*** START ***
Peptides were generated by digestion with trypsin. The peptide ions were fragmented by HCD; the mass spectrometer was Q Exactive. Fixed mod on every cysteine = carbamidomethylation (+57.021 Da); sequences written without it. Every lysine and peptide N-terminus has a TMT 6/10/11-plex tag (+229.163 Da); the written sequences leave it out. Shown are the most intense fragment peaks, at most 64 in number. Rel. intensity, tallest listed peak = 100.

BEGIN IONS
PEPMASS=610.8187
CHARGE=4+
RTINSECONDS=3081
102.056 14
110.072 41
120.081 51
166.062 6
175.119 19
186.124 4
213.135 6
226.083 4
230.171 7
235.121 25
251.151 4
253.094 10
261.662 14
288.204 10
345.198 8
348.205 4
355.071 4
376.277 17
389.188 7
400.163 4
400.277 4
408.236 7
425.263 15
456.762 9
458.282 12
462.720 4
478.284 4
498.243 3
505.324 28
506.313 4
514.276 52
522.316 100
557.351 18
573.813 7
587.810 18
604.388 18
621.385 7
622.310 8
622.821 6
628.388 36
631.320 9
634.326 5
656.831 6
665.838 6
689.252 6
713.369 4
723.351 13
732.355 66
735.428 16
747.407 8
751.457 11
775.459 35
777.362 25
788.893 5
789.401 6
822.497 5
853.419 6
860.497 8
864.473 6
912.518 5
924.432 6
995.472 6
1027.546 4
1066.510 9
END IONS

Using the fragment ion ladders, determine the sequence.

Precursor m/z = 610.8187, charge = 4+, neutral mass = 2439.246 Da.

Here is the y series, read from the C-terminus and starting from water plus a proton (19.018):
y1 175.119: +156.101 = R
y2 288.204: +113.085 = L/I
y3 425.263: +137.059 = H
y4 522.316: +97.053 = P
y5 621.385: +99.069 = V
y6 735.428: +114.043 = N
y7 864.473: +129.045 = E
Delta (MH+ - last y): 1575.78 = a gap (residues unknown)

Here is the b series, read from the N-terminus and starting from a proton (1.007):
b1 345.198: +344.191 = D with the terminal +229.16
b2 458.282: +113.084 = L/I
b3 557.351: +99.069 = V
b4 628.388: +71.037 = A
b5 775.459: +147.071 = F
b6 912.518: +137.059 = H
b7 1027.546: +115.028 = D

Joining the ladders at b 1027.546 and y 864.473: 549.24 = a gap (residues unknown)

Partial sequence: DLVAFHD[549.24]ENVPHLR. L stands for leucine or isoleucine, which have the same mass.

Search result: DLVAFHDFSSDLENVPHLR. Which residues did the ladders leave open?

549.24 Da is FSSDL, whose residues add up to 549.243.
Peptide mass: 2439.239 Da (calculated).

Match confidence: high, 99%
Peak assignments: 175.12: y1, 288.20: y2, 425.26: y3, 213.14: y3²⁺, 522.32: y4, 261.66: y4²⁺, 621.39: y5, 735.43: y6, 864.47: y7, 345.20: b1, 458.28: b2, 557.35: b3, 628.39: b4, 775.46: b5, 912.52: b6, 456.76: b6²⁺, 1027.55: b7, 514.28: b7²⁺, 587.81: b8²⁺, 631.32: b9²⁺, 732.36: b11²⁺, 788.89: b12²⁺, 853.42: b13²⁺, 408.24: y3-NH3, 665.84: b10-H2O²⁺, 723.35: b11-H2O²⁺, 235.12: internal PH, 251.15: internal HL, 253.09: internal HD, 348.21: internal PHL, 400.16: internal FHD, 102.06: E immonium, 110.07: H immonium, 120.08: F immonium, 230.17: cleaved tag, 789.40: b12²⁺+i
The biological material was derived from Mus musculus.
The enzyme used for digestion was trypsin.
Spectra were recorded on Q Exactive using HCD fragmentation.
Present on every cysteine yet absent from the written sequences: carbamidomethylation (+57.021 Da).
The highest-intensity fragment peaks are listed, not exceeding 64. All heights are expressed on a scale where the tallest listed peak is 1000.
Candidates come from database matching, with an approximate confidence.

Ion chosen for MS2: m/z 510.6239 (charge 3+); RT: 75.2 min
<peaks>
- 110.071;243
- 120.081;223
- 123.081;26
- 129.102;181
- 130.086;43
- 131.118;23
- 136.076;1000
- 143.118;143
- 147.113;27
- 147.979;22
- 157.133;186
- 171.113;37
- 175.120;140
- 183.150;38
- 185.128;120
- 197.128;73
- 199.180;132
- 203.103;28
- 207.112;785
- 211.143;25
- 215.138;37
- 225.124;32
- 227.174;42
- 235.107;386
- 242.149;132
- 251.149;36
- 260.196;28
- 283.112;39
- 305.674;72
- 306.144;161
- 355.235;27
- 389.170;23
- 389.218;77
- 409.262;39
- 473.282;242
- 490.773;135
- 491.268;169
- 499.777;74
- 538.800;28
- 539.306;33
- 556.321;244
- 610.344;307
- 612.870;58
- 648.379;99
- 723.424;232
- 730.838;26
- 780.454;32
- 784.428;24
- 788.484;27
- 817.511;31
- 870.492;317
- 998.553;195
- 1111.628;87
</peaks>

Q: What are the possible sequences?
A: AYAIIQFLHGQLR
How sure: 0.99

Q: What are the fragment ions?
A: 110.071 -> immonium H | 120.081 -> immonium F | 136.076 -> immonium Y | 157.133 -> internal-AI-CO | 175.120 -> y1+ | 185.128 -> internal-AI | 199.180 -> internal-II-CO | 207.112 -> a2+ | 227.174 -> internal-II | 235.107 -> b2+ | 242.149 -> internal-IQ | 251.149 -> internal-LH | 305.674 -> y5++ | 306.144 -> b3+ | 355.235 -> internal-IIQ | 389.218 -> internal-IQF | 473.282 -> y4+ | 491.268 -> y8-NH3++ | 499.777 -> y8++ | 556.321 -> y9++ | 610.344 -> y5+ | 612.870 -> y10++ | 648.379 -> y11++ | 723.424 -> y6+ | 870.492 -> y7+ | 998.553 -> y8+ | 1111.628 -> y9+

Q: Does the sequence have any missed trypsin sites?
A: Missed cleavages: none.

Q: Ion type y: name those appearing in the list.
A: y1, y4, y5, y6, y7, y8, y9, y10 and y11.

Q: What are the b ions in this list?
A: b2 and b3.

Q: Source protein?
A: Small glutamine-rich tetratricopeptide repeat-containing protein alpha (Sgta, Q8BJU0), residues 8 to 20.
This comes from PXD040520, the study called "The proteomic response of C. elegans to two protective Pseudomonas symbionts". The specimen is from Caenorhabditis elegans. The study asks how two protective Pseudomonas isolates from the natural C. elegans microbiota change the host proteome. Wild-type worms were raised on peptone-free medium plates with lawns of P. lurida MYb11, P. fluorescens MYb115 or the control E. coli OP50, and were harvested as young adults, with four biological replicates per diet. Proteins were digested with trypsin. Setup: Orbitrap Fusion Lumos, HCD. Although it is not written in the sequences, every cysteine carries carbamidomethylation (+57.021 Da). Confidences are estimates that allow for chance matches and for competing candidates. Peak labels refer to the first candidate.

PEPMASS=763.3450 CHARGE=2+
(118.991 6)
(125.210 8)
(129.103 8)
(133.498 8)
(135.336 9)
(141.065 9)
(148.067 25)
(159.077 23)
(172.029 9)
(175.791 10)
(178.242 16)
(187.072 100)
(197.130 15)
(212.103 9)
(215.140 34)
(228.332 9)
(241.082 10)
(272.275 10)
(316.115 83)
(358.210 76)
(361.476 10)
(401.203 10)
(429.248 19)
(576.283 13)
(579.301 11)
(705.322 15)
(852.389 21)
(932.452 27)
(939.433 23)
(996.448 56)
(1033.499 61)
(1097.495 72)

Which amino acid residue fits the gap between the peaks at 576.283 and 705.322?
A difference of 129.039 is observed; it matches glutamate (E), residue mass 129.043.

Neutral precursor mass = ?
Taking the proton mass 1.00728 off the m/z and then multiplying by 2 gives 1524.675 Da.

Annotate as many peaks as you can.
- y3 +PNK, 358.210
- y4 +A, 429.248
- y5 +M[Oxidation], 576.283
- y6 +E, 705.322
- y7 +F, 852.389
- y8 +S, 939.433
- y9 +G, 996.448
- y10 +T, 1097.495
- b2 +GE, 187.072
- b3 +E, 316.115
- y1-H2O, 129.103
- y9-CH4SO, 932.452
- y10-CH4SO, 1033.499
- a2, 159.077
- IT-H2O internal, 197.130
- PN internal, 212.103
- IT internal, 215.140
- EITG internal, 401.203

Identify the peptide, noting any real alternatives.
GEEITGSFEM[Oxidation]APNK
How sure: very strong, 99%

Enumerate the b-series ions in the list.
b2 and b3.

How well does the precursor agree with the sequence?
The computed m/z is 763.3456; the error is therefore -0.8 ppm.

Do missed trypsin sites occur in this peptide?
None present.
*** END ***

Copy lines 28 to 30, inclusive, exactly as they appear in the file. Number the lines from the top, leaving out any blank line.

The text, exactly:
425.263 15
456.762 9
458.282 12